Aging Wisely’s Director of Communications, Shannon Martin, has recently served as an expert guest on the Boomer Nation! radio show, offering advice to caregivers of seniors. The first show focused on preparing for caregiving and aging. Shannon pointed out that one of the important things we can all do to prepare for aging (or an emergency/accident) and the possibility that someone may have to make decisions on our behalf, is to execute necessary legal documents.

Why is advance planning so important?

These documents better enable your loved ones to step in and help you at a time when you cannot speak for yourself or need help managing your affairs. You can exercise control over who you want making those decisions…and hopefully have conversations with them about your preferences. This is a gift to your loved ones, as they may face a lot of headaches and more costly options if you are not properly prepared.

What documents do I need?

In general, the documents to consider when talking about planning are the durable power of attorney (for managing financial and practical affairs), the healthcare surrogate or healthcare power of attorney (sometimes integrated with the first), and a living will (specifically covering certain end of life care). You should consult with your attorney about the necessary documents, as well as additional estate planning documents such as a will and trust that may be needed for your situation. An experienced attorney can guide you through drafting documents to best meet your needs and understanding your options.

What else should I consider in helping someone to make decisions on my behalf?

Help your loved ones by talking to them about your wishes. You may even wish to draft a letter or document with details about your wishes and feelings on such matters as end of life care. While not a legally binding document, this can provide tremendous guidance and comfort to a loved one. You may suggest that they seek out professional help, such as maintaining a relationship with your current financial advisor or seeking a care assessment from a professional geriatric care manager.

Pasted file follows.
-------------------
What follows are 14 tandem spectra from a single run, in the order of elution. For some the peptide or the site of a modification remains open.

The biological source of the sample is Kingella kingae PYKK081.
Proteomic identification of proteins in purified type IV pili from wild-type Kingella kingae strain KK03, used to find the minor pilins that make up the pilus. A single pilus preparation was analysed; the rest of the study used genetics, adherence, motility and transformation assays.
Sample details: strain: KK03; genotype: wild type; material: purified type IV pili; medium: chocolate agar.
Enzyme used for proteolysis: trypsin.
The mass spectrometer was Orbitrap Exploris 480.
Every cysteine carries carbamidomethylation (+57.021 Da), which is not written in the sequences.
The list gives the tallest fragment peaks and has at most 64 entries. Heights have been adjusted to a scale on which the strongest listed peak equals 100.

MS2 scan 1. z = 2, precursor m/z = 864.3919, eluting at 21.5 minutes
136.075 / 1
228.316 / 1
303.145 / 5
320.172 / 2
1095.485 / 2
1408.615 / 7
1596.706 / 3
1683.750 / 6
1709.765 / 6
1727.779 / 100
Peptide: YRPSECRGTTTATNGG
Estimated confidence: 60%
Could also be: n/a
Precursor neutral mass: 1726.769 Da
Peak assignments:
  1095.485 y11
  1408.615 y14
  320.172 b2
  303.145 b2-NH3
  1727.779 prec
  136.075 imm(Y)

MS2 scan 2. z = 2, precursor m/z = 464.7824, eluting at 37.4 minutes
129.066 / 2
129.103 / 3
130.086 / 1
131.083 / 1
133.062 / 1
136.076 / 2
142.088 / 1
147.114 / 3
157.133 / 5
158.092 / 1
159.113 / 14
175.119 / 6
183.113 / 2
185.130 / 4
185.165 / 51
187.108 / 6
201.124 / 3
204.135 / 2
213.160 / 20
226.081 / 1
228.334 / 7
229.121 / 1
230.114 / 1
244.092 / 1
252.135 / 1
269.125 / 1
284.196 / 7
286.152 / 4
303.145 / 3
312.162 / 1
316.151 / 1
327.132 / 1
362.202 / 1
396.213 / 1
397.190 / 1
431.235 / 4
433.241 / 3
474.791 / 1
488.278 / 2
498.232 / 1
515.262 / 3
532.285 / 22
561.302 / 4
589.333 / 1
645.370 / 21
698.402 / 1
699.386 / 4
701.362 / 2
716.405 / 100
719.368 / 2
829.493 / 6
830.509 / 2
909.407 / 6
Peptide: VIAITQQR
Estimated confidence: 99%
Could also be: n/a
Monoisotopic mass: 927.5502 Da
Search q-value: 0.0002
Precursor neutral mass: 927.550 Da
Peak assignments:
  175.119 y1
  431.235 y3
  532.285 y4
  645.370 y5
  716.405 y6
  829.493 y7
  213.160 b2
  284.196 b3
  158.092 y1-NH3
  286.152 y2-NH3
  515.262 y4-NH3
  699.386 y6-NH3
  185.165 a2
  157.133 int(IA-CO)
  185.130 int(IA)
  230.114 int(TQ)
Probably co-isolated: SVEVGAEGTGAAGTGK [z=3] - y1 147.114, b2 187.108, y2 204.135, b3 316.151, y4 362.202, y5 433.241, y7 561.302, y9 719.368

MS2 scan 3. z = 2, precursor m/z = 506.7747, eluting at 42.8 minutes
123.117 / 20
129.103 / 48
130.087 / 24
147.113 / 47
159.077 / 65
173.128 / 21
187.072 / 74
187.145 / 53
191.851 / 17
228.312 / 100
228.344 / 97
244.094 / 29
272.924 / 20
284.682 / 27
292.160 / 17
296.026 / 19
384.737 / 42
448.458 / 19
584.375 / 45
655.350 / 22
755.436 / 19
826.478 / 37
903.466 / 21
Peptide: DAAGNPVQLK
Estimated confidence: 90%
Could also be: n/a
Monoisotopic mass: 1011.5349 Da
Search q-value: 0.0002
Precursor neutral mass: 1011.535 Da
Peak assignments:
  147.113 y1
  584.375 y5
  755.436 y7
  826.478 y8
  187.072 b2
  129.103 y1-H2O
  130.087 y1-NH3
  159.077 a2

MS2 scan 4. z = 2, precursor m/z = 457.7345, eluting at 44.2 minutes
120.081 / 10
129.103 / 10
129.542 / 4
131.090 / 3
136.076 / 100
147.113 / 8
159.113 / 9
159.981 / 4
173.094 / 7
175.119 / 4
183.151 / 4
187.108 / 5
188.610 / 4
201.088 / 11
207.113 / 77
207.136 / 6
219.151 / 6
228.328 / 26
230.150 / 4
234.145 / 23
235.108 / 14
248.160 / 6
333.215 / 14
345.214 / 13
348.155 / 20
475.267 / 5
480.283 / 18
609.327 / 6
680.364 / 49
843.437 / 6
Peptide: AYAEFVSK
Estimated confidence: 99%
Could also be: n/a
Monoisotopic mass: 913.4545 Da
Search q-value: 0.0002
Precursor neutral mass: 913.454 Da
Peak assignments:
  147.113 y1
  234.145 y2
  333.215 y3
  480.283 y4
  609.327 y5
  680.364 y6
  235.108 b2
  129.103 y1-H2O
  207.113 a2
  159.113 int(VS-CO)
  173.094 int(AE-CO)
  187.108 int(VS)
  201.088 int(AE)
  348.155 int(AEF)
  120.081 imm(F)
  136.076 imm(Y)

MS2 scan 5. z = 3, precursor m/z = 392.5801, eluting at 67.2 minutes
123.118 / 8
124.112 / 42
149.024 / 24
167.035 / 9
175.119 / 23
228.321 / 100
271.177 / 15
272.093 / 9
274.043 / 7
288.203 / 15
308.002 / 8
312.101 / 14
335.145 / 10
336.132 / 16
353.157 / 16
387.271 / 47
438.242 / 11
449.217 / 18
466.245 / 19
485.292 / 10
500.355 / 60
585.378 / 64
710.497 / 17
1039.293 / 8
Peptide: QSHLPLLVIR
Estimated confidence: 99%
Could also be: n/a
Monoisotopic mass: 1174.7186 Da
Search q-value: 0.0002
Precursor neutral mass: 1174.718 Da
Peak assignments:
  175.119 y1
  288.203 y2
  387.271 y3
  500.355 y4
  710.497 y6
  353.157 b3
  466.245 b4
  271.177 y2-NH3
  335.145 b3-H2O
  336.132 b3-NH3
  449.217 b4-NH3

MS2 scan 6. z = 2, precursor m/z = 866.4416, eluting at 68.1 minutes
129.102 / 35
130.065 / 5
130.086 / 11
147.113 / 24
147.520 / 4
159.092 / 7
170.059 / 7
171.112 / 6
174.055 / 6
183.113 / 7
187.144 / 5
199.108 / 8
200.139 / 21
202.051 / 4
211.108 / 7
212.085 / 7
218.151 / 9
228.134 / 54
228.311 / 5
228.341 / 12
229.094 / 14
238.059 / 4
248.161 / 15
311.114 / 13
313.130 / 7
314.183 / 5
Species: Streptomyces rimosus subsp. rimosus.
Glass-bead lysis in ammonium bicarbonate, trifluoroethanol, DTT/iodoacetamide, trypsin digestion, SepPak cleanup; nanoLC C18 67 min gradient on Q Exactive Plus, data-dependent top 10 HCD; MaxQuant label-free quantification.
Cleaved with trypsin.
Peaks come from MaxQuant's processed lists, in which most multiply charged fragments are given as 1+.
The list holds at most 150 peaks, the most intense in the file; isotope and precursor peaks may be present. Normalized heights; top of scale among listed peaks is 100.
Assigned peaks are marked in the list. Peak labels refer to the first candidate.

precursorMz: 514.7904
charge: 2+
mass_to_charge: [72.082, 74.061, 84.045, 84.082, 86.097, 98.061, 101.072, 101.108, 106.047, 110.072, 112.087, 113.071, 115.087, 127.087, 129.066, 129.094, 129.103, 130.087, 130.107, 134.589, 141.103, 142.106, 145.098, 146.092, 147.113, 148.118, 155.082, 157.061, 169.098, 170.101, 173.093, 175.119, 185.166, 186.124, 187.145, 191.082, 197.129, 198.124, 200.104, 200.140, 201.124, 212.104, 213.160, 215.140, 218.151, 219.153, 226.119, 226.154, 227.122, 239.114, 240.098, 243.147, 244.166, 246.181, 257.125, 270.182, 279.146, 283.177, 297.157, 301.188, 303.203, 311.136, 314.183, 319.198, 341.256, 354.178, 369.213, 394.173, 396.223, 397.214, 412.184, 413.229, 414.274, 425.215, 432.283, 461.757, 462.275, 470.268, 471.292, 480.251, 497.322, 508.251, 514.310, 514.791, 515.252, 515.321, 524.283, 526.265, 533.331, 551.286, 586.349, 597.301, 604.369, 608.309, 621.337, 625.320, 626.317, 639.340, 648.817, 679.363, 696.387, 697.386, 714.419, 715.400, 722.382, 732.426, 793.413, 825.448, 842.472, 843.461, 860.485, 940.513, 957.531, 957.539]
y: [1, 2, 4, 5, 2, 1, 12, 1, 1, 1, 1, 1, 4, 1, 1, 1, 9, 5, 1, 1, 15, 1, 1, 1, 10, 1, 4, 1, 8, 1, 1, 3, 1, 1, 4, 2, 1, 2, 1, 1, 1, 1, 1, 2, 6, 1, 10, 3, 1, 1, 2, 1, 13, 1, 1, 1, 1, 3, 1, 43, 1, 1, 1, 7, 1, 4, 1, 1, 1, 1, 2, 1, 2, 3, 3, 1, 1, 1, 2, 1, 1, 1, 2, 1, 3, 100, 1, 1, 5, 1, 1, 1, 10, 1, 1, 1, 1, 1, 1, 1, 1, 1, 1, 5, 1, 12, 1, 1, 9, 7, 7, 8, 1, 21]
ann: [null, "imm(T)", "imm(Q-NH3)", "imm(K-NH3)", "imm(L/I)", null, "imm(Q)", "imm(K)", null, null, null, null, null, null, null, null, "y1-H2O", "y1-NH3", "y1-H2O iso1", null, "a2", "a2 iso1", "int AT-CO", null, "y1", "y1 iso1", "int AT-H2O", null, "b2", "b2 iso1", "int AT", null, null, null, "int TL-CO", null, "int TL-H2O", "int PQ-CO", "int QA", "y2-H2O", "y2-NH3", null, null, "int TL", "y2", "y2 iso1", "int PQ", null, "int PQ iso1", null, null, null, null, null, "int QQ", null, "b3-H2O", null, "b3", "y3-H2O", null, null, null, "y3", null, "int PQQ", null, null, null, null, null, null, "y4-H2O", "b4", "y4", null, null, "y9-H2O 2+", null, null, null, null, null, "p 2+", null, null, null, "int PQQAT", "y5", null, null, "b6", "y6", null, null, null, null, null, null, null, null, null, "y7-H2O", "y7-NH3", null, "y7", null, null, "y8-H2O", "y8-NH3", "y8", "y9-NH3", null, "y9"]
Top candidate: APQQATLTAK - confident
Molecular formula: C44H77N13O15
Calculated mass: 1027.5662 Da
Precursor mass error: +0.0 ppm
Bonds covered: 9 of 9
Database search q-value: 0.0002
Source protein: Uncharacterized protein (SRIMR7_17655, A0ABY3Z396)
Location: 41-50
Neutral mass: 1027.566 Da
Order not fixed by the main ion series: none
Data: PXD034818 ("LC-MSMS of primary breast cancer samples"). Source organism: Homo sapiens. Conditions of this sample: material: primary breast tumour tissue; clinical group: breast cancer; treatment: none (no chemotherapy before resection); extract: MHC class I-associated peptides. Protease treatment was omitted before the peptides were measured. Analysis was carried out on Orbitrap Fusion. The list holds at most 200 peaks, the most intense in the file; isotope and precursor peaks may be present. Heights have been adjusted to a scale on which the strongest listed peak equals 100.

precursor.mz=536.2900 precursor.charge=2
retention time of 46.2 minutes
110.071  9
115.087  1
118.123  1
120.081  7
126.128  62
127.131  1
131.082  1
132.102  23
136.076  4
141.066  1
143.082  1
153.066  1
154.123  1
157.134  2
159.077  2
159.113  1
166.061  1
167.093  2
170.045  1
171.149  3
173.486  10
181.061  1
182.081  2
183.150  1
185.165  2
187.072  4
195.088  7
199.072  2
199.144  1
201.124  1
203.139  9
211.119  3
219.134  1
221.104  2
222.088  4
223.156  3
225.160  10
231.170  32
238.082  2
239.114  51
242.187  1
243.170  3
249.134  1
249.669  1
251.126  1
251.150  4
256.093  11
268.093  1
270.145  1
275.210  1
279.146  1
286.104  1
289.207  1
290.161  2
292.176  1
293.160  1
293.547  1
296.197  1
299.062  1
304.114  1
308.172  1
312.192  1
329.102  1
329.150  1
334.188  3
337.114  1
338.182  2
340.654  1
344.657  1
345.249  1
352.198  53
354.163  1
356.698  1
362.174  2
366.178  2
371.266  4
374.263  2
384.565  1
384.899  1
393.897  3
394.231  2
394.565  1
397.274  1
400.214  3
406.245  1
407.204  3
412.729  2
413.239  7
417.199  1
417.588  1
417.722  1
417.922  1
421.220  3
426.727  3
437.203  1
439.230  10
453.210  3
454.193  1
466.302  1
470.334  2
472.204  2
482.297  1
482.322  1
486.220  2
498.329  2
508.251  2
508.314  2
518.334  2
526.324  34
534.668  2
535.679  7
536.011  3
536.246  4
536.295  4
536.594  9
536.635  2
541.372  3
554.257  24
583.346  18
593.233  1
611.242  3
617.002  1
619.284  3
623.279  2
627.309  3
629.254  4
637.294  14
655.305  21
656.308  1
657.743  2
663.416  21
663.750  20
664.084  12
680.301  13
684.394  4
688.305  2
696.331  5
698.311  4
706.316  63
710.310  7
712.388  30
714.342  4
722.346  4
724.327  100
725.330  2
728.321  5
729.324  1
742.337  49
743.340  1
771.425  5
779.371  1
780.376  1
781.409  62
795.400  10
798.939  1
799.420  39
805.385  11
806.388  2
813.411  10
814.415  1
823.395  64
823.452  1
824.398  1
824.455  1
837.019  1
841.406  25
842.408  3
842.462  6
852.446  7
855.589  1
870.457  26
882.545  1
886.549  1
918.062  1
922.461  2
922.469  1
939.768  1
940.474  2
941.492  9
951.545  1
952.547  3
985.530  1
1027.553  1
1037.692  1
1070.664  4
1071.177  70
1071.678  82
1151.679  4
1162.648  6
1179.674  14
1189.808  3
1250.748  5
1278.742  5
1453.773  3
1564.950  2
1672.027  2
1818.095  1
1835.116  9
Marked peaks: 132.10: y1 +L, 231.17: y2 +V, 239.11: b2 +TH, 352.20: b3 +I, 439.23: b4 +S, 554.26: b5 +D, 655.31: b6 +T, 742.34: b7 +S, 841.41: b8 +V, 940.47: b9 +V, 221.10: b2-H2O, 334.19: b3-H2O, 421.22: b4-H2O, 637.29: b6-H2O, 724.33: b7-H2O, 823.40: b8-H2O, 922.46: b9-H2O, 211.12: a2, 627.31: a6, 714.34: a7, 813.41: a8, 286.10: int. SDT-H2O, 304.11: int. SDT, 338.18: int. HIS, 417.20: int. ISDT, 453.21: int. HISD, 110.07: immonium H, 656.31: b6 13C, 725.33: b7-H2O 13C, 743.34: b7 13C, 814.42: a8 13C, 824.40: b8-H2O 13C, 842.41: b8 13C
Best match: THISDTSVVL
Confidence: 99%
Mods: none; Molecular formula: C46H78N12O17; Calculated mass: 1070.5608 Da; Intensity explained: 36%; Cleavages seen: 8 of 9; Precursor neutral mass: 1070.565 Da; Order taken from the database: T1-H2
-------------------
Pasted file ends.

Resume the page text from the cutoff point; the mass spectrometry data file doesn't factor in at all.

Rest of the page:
Think through the practical matters and try to determine the best way to set things up to ensure your family members can assist you when needed. Talk to your attorney about any family conflicts or concerns you have so that he/she can make suggestions and help you plan properly.

To read more about these documents and the rules governing them in the state of Florida:

Florida Power of Attorney Statute (Florida Ch. 709)

Healthcare Advance Directives (Florida Ch. 765)

Chapter 709 has been significantly ammended via Senate Bill 670 (effective October 1, 2011). You may wish to review these changes with your attorney. Though Power of Attorneys executed prior to the law will be effective if valid under the current law of the time, many of the provisions will apply to use of all Power of Attorneys. For providers who are in the position of accepting these documents, there are some very important changes to understand to ensure you are in compliance with the law.

Contact us for help, including eldercare advice, referrals to professional advisors, and care management assessements.

Listen to our Director of Communication, Shannon Martin, on Boomer Nation Radio Show discussing how to prepare for caregiving and to age wisely: